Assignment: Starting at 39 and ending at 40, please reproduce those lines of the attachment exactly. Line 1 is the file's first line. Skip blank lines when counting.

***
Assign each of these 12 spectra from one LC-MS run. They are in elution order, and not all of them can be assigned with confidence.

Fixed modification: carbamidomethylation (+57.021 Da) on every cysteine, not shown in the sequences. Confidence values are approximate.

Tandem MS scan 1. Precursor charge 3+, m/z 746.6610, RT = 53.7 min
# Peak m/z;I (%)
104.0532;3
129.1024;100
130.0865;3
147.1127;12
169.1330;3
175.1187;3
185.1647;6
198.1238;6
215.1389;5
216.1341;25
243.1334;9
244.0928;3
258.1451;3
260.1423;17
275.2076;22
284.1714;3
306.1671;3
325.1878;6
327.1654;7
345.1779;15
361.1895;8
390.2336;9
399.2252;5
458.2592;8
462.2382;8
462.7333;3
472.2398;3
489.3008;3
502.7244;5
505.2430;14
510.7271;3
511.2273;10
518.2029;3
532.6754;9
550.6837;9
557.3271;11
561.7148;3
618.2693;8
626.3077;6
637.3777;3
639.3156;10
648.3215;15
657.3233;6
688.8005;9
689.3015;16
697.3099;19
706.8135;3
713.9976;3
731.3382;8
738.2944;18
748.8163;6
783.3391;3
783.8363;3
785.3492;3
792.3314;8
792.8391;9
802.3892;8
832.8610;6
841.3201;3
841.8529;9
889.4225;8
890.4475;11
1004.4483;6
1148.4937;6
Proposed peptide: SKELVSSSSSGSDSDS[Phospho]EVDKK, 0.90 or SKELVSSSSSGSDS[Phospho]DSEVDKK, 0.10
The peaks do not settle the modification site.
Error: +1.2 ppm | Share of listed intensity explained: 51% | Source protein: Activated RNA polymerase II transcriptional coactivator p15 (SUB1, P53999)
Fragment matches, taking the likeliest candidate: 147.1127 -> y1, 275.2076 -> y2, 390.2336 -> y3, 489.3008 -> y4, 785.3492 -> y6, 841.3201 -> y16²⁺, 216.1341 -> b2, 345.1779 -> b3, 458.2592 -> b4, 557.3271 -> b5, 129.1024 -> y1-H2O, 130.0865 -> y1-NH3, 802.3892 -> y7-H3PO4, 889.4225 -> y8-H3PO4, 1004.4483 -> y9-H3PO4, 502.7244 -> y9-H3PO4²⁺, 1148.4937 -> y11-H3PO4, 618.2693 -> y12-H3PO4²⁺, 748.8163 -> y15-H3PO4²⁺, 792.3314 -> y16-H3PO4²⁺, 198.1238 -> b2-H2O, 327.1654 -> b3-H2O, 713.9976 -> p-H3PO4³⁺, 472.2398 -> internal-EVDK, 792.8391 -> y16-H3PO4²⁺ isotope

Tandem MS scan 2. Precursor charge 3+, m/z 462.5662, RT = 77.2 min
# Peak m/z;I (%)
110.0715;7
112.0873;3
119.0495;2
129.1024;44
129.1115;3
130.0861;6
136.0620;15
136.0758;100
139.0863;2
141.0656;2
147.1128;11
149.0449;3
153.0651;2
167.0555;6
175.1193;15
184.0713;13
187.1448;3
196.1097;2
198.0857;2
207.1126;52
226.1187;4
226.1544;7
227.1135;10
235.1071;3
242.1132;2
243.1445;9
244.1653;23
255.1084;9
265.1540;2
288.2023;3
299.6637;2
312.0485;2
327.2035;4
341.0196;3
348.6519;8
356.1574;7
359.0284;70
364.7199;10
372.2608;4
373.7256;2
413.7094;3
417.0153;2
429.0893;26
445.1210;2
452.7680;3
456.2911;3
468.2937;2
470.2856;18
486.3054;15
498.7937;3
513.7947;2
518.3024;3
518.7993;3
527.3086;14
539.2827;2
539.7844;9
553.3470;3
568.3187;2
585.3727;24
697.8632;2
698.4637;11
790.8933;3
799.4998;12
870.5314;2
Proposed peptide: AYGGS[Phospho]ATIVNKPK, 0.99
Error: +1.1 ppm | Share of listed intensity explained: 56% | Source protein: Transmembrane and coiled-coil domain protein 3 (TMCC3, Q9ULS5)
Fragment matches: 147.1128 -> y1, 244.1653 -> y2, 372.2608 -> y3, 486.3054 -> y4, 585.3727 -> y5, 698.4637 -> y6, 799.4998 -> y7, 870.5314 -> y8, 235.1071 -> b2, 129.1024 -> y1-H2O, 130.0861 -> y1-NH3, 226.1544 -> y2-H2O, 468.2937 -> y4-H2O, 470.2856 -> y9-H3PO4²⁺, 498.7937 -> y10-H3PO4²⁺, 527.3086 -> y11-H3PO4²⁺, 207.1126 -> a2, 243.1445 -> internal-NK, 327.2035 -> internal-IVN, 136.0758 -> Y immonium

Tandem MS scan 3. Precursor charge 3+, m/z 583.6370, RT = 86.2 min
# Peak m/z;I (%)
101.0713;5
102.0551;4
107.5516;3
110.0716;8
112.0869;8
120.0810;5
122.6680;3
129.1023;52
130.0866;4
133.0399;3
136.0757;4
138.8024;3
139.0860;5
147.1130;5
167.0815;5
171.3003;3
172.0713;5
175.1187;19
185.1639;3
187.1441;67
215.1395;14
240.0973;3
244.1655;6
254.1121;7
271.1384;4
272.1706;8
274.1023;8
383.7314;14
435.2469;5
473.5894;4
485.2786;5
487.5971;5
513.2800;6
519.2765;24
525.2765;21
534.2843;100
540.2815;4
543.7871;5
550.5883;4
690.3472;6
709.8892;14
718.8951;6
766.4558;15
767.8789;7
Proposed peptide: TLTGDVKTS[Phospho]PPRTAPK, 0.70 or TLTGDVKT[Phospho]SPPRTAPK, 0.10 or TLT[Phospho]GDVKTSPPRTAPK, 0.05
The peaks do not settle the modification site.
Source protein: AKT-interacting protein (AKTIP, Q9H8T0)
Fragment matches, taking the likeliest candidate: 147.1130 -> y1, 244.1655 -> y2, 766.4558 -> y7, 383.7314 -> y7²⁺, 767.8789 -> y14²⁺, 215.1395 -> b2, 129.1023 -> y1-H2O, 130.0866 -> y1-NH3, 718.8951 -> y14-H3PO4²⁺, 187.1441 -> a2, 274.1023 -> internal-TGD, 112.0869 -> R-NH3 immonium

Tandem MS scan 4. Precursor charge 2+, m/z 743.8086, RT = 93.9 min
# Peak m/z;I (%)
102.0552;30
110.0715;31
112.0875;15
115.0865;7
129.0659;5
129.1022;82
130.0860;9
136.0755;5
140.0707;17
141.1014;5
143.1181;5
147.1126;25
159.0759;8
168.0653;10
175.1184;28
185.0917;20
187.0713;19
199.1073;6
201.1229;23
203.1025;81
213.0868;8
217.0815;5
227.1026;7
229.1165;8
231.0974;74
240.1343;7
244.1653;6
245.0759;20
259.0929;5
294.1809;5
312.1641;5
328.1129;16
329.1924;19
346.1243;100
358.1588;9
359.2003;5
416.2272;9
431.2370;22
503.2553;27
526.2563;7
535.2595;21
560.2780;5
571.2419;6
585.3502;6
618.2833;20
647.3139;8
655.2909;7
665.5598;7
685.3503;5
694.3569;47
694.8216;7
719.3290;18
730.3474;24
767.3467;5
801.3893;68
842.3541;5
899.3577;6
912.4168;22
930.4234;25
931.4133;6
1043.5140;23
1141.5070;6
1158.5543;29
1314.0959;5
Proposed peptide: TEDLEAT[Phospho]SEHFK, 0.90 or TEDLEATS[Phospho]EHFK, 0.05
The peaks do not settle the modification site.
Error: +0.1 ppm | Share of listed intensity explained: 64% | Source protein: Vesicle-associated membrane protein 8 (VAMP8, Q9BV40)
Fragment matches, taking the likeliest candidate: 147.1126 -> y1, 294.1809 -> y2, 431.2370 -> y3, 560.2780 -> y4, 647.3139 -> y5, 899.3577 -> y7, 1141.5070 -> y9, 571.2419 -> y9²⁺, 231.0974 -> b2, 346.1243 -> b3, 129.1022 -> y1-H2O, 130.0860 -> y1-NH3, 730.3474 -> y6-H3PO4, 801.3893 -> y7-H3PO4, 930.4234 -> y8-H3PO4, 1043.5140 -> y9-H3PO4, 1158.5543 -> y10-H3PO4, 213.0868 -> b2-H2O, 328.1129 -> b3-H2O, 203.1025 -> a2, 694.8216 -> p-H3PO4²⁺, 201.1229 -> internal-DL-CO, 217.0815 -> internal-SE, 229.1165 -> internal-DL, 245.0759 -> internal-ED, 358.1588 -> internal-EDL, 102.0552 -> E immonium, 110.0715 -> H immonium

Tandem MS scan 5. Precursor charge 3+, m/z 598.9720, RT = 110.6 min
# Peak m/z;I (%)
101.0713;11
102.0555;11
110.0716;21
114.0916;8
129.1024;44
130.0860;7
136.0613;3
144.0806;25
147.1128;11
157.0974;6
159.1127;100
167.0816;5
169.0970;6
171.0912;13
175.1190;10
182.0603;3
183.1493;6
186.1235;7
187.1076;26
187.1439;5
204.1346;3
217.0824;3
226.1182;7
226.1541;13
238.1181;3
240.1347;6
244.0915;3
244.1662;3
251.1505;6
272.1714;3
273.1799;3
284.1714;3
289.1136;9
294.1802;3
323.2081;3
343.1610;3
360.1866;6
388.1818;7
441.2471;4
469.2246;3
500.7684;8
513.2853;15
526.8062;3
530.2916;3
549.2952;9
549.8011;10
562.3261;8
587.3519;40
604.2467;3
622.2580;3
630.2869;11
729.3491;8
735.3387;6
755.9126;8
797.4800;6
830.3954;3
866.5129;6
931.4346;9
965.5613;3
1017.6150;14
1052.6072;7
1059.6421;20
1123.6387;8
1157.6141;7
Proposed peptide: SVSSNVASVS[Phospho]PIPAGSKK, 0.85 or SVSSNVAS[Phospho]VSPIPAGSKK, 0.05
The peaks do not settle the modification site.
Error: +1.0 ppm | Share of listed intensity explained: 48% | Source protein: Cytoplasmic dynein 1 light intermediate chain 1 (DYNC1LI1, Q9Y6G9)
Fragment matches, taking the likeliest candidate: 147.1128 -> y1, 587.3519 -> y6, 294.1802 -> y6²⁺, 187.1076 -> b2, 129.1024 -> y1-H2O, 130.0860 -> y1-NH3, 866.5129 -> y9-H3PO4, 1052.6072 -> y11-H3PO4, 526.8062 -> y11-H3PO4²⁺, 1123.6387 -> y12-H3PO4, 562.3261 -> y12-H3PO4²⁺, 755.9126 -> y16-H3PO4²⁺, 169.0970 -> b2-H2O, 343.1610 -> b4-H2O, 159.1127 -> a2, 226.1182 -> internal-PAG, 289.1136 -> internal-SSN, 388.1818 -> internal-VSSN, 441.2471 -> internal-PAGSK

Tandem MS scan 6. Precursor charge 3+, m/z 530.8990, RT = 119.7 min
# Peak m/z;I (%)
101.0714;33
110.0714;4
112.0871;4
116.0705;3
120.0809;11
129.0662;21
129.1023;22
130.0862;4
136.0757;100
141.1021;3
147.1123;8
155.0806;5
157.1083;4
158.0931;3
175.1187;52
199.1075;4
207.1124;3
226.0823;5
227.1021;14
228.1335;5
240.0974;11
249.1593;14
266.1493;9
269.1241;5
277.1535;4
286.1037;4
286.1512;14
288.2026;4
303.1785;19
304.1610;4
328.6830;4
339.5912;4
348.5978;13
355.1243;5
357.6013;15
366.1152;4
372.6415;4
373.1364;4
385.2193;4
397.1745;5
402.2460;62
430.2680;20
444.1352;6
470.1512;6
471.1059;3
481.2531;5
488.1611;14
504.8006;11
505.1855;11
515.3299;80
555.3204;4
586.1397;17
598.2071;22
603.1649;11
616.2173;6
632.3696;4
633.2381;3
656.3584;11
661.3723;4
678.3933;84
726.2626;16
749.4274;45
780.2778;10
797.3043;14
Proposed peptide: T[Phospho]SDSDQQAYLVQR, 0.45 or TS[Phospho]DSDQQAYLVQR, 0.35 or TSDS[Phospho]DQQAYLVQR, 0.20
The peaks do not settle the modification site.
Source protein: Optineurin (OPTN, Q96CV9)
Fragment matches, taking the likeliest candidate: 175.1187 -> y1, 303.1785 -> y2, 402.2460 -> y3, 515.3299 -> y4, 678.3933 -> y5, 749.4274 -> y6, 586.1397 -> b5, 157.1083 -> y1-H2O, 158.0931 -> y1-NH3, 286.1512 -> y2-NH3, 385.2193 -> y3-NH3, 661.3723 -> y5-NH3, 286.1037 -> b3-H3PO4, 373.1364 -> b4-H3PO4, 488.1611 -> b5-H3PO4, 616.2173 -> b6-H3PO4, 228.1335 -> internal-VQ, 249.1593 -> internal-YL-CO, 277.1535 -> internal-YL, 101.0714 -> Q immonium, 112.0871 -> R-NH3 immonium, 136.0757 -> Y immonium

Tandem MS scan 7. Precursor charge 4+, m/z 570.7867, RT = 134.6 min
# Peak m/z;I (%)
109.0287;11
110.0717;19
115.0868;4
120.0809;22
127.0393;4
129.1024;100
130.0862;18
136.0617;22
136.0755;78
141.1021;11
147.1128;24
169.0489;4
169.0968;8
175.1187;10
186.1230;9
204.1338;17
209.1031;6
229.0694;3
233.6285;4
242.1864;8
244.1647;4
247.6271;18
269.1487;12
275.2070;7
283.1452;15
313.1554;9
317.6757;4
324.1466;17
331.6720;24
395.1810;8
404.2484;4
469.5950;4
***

550.6837;9
557.3271;11